This formula calculates the average of the `x`-coordinates and `y`-coordinates of the three vertices, providing the coordinates of the centroid \(G\) as the midpoint of the triangle's medians.

**Example: Let's consider a triangle with vertices \(A(2, 4)\), \(B(6, 8)\), and \(C(10, 2)\). Find the coordinates of the centroid \(G\) of this triangle.**

**Solution:**

To find the centroid \(G\) of the triangle, we'll use the centroid formula, which averages the coordinates of the three vertices:

\( G \left( \frac{x_1 + x_2 + x_3}{3}, \frac{y_1 + y_2 + y_3}{3} \right) \)

Given the coordinates of \(A(2, 4)\), \(B(6, 8)\), and \(C(10, 2)\), we substitute these values into the formula:

\( G \left( \frac{2 + 6 + 10}{3}, \frac{4 + 8 + 2}{3} \right) \)

\( G \left( \frac{18}{3}, \frac{14}{3} \right) \)

\( G \left( 6, \frac{14}{3} \right) \)

Therefore, the coordinates of the centroid \(G\) of the triangle with vertices \(A(2, 4)\), \(B(6, 8)\), and \(C(10, 2)\) are \(G(6, \frac{14}{3})\).

The Section Formula is a mathematical principle used to find the coordinates of a point that divides a line segment into two parts, given the coordinates of the endpoints of the segment and the ratio in which it is divided.

The formula for finding a point using the section formula

Let's say we have a line segment with endpoints \(A(x_1, y_1)\) and \(B(x_2, y_2)\), and a point \(P\) divides the line segment in the ratio \(m:n\). The coordinates of point \(P\) can be calculated using the section formula:

\( P \left( \frac{mx_2 + nx_1}{m+n}, \frac{my_2 + ny_1}{m+n} \right) \)

In this formula:

- \(m\) and \(n\) represent the ratios in which the line segment \(AB\) is divided.
- \(m\) and \(n\) are typically positive integers, but they can be any real numbers as long as \(m + n \neq 0\).
- The sum \(m + n\) represents the total number of parts into which the line segment is divided.
- The coordinates of point \(P\) are the weighted averages of the coordinates of \(A\) and \(B\), where the weights are determined by the ratios \(m\) and \(n\).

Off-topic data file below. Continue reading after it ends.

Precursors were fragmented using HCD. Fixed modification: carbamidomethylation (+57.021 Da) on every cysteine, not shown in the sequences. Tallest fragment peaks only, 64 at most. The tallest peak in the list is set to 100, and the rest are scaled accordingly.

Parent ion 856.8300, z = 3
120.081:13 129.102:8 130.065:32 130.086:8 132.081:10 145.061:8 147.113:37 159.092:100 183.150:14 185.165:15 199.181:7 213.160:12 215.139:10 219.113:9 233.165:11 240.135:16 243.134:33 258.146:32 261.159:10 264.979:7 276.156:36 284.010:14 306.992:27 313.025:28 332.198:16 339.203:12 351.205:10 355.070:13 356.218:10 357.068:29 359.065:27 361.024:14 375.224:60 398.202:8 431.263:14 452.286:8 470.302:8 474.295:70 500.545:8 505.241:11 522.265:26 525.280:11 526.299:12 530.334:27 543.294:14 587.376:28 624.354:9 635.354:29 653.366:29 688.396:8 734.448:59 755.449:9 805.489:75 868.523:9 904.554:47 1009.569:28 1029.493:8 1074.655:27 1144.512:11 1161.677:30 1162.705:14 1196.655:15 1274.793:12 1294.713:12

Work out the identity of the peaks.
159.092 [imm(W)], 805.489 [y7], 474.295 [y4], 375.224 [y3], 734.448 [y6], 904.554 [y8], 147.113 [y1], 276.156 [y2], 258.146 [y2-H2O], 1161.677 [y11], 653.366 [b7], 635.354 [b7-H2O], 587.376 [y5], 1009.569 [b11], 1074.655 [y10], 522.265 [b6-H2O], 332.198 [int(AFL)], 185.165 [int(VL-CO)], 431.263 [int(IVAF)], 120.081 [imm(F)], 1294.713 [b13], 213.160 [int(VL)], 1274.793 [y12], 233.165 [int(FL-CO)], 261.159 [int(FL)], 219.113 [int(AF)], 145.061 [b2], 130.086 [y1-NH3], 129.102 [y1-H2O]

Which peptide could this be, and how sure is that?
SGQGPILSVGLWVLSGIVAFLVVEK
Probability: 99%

**Example: We have a line segment with endpoints \(A(3, 2)\) and \(B(9, 6)\). Find the coordinates of a point \(P\) that divides the segment in the ratio \(2:3\).**

**Solution:**

To find the coordinates of point \(P\), we'll use the section formula, which calculates the coordinates of a point dividing a line segment according to a given ratio.

Given the coordinates of \(A(3, 2)\) and \(B(9, 6)\), and the ratio \(2:3\), we can apply the formula:

\( P \left( \frac{mx_2 + nx_1}{m+n}, \frac{my_2 + ny_1}{m+n} \right) \)

where \(m = 2\) and \(n = 3\).

Substituting the given values into the formula, we get:

\( P \left( \frac{2 \cdot 9 + 3 \cdot 3}{2+3}, \frac{2 \cdot 6 + 3 \cdot 2}{2+3} \right) \)

\( P \left( \frac{18 + 9}{5}, \frac{12 + 6}{5} \right) \)

\( P \left( \frac{27}{5}, \frac{18}{5} \right) \)

Therefore, the coordinates of the point \(P\) that divides the line segment joining \(A(3, 2)\) and \(B(9, 6)\) in the ratio \(2:3\) are \(P\left(\frac{27}{5}, \frac{18}{5}\right)\).

**Fundamental Principle:**The midpoint formula determines the center point between two given points on a coordinate plane by averaging their `x`-coordinates and `y`-coordinates.**Symmetrical Nature:**It guarantees that the midpoint is equidistant from both endpoints, ensuring a balanced division of the line segment.**Ease of Calculation:**By simply adding and dividing the coordinates, it offers a straightforward method for finding the midpoint, aiding in various geometric computations.**Geometric Interpretation:**Understanding the midpoint aids in visualizing and analyzing spatial relationships in geometric shapes, facilitating problem-solving.**Real-world Applications:**Widely used in fields like engineering, architecture, and physics, its applications include determining center points, distances, and balancing structures.

**Example `1`. Find the midpoint of the line segment joining points `A(4, 6)` and `B(10, 12)`.**

**Solution:**

Using the midpoint formula:

\( \text{Midpoint} = \left( \frac{x_1 + x_2}{2}, \frac{y_1 + y_2}{2} \right) \)

Substituting the coordinates of `A` and `B`:

\( \text{Midpoint} = \left( \frac{4 + 10}{2}, \frac{6 + 12}{2} \right) \)

\( \text{Midpoint} = (7, 9) \)

Therefore, the midpoint of the line segment `AB` is `(7, 9)`.

**Example `2`. Find the centroid of the triangle with vertices at `(1, 1)`, `(5, 3)`, and `(7, 7)`.**

**Solution:**

Using the centroid formula:

\( G \left( \frac{x_1 + x_2 + x_3}{3}, \frac{y_1 + y_2 + y_3}{3} \right) \)

Substituting the coordinates of the vertices:

\( G \left( \frac{1 + 5 + 7}{3}, \frac{1 + 3 + 7}{3} \right) \)

\( G \left( \frac{13}{3}, \frac{11}{3} \right) \)

Therefore, the centroid of the triangle is \(\left(\frac{13}{3}, \frac{11}{3}\right)\).

**Example `3`. Determine the coordinates of the point that divides the line segment joining `(-2, 4)` and `(6, -3)` in the ratio `3:2`.**